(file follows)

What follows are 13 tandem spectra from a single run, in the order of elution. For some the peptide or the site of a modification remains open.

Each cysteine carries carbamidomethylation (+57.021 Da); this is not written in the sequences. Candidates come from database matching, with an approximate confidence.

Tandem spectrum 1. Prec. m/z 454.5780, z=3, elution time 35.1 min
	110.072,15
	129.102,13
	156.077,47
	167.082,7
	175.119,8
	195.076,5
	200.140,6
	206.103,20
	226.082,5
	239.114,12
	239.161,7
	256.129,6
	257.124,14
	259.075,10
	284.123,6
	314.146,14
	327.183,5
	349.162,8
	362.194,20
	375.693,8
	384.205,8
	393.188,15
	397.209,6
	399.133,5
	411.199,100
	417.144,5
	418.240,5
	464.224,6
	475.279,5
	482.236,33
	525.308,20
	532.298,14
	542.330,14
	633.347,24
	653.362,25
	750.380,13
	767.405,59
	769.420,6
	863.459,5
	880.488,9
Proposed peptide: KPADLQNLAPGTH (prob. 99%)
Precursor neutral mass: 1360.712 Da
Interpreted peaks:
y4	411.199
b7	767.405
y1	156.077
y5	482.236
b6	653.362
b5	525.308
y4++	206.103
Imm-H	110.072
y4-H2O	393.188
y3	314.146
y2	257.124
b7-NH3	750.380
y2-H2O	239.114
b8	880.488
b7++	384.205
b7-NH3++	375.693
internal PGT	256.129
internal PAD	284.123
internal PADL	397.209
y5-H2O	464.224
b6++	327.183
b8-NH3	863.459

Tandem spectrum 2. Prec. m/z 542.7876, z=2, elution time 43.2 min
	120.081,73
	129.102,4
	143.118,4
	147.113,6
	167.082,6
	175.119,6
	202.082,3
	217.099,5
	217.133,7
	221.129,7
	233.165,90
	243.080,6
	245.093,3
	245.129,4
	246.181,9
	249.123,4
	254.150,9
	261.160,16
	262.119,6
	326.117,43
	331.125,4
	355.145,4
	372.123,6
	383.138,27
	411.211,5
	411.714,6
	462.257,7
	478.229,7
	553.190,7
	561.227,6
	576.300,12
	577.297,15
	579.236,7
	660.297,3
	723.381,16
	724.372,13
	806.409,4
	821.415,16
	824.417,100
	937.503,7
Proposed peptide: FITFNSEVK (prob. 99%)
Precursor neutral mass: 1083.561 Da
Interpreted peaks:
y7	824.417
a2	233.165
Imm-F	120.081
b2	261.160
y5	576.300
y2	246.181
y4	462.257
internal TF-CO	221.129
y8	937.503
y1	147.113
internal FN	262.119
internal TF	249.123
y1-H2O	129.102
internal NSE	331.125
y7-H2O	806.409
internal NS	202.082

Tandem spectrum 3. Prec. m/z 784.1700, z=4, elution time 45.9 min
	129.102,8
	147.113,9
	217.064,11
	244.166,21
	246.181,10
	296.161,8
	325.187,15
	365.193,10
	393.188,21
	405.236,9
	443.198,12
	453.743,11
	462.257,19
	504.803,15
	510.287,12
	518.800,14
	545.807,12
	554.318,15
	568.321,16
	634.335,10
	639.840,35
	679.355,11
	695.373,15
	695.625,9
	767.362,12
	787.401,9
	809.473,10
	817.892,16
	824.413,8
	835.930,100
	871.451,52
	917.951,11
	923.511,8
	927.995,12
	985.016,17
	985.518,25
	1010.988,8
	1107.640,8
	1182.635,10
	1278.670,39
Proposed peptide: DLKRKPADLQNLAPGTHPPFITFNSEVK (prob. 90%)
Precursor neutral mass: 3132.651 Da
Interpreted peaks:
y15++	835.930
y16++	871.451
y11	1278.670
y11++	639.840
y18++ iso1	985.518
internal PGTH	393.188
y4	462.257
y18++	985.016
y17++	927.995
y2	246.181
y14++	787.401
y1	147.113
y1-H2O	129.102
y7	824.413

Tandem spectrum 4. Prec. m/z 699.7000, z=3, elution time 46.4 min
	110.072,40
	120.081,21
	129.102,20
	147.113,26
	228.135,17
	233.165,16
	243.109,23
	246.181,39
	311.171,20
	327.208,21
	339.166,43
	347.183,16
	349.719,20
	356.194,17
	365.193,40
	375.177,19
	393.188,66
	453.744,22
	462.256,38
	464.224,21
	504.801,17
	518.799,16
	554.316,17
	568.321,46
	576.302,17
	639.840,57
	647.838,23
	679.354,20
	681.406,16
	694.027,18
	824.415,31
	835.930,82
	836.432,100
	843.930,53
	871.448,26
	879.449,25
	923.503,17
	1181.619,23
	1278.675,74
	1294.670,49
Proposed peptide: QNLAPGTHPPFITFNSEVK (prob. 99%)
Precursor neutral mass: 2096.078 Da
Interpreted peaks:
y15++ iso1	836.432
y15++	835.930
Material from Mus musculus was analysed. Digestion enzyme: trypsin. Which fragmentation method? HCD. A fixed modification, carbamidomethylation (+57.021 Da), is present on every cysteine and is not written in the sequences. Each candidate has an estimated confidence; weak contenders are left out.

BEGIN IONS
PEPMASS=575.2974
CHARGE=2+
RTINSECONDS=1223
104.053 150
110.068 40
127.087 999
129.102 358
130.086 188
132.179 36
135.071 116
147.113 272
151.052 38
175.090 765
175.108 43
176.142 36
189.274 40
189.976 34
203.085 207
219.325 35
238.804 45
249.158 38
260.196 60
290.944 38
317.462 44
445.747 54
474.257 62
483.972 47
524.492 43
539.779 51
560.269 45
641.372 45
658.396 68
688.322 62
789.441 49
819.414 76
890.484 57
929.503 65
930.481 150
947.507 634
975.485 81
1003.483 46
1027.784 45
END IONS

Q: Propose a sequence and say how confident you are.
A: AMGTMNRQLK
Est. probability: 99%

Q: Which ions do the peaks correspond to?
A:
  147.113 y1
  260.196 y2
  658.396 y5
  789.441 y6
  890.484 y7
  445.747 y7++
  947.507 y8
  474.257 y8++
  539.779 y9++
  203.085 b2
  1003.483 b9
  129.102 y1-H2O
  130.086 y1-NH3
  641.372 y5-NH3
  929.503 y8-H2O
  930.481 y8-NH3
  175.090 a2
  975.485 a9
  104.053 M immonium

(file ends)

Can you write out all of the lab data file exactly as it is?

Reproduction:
What follows are 13 tandem spectra from a single run, in the order of elution. For some the peptide or the site of a modification remains open.

Each cysteine carries carbamidomethylation (+57.021 Da); this is not written in the sequences. Candidates come from database matching, with an approximate confidence.

Tandem spectrum 1. Prec. m/z 454.5780, z=3, elution time 35.1 min
	110.072,15
	129.102,13
	156.077,47
	167.082,7
	175.119,8
	195.076,5
	200.140,6
	206.103,20
	226.082,5
	239.114,12
	239.161,7
	256.129,6
	257.124,14
	259.075,10
	284.123,6
	314.146,14
	327.183,5
	349.162,8
	362.194,20
	375.693,8
	384.205,8
	393.188,15
	397.209,6
	399.133,5
	411.199,100
	417.144,5
	418.240,5
	464.224,6
	475.279,5
	482.236,33
	525.308,20
	532.298,14
	542.330,14
	633.347,24
	653.362,25
	750.380,13
	767.405,59
	769.420,6
	863.459,5
	880.488,9
Proposed peptide: KPADLQNLAPGTH (prob. 99%)
Precursor neutral mass: 1360.712 Da
Interpreted peaks:
y4	411.199
b7	767.405
y1	156.077
y5	482.236
b6	653.362
b5	525.308
y4++	206.103
Imm-H	110.072
y4-H2O	393.188
y3	314.146
y2	257.124
b7-NH3	750.380
y2-H2O	239.114
b8	880.488
b7++	384.205
b7-NH3++	375.693
internal PGT	256.129
internal PAD	284.123
internal PADL	397.209
y5-H2O	464.224
b6++	327.183
b8-NH3	863.459

Tandem spectrum 2. Prec. m/z 542.7876, z=2, elution time 43.2 min
	120.081,73
	129.102,4
	143.118,4
	147.113,6
	167.082,6
	175.119,6
	202.082,3
	217.099,5
	217.133,7
	221.129,7
	233.165,90
	243.080,6
	245.093,3
	245.129,4
	246.181,9
	249.123,4
	254.150,9
	261.160,16
	262.119,6
	326.117,43
	331.125,4
	355.145,4
	372.123,6
	383.138,27
	411.211,5
	411.714,6
	462.257,7
	478.229,7
	553.190,7
	561.227,6
	576.300,12
	577.297,15
	579.236,7
	660.297,3
	723.381,16
	724.372,13
	806.409,4
	821.415,16
	824.417,100
	937.503,7
Proposed peptide: FITFNSEVK (prob. 99%)
Precursor neutral mass: 1083.561 Da
Interpreted peaks:
y7	824.417
a2	233.165
Imm-F	120.081
b2	261.160
y5	576.300
y2	246.181
y4	462.257
internal TF-CO	221.129
y8	937.503
y1	147.113
internal FN	262.119
internal TF	249.123
y1-H2O	129.102
internal NSE	331.125
y7-H2O	806.409
internal NS	202.082

Tandem spectrum 3. Prec. m/z 784.1700, z=4, elution time 45.9 min
	129.102,8
	147.113,9
	217.064,11
	244.166,21
	246.181,10
	296.161,8
	325.187,15
	365.193,10
	393.188,21
	405.236,9
	443.198,12
	453.743,11
	462.257,19
	504.803,15
	510.287,12
	518.800,14
	545.807,12
	554.318,15
	568.321,16
	634.335,10
	639.840,35
	679.355,11
	695.373,15
	695.625,9
	767.362,12
	787.401,9
	809.473,10
	817.892,16
	824.413,8
	835.930,100
	871.451,52
	917.951,11
	923.511,8
	927.995,12
	985.016,17
	985.518,25
	1010.988,8
	1107.640,8
	1182.635,10
	1278.670,39
Proposed peptide: DLKRKPADLQNLAPGTHPPFITFNSEVK (prob. 90%)
Precursor neutral mass: 3132.651 Da
Interpreted peaks:
y15++	835.930
y16++	871.451
y11	1278.670
y11++	639.840
y18++ iso1	985.518
internal PGTH	393.188
y4	462.257
y18++	985.016
y17++	927.995
y2	246.181
y14++	787.401
y1	147.113
y1-H2O	129.102
y7	824.413

Tandem spectrum 4. Prec. m/z 699.7000, z=3, elution time 46.4 min
	110.072,40
	120.081,21
	129.102,20
	147.113,26
	228.135,17
	233.165,16
	243.109,23
	246.181,39
	311.171,20
	327.208,21
	339.166,43
	347.183,16
	349.719,20
	356.194,17
	365.193,40
	375.177,19
	393.188,66
	453.744,22
	462.256,38
	464.224,21
	504.801,17
	518.799,16
	554.316,17
	568.321,46
	576.302,17
	639.840,57
	647.838,23
	679.354,20
	681.406,16
	694.027,18
	824.415,31
	835.930,82
	836.432,100
	843.930,53
	871.448,26
	879.449,25
	923.503,17
	1181.619,23
	1278.675,74
	1294.670,49
Proposed peptide: QNLAPGTHPPFITFNSEVK (prob. 99%)
Precursor neutral mass: 2096.078 Da
Interpreted peaks:
y15++ iso1	836.432
y15++	835.930
Material from Mus musculus was analysed. Digestion enzyme: trypsin. Which fragmentation method? HCD. A fixed modification, carbamidomethylation (+57.021 Da), is present on every cysteine and is not written in the sequences. Each candidate has an estimated confidence; weak contenders are left out.

BEGIN IONS
PEPMASS=575.2974
CHARGE=2+
RTINSECONDS=1223
104.053 150
110.068 40
127.087 999
129.102 358
130.086 188
132.179 36
135.071 116
147.113 272
151.052 38
175.090 765
175.108 43
176.142 36
189.274 40
189.976 34
203.085 207
219.325 35
238.804 45
249.158 38
260.196 60
290.944 38
317.462 44
445.747 54
474.257 62
483.972 47
524.492 43
539.779 51
560.269 45
641.372 45
658.396 68
688.322 62
789.441 49
819.414 76
890.484 57
929.503 65
930.481 150
947.507 634
975.485 81
1003.483 46
1027.784 45
END IONS

Q: Propose a sequence and say how confident you are.
A: AMGTMNRQLK
Est. probability: 99%

Q: Which ions do the peaks correspond to?
A:
  147.113 y1
  260.196 y2
  658.396 y5
  789.441 y6
  890.484 y7
  445.747 y7++
  947.507 y8
  474.257 y8++
  539.779 y9++
  203.085 b2
  1003.483 b9
  129.102 y1-H2O
  130.086 y1-NH3
  641.372 y5-NH3
  929.503 y8-H2O
  930.481 y8-NH3
  175.090 a2
  975.485 a9
  104.053 M immonium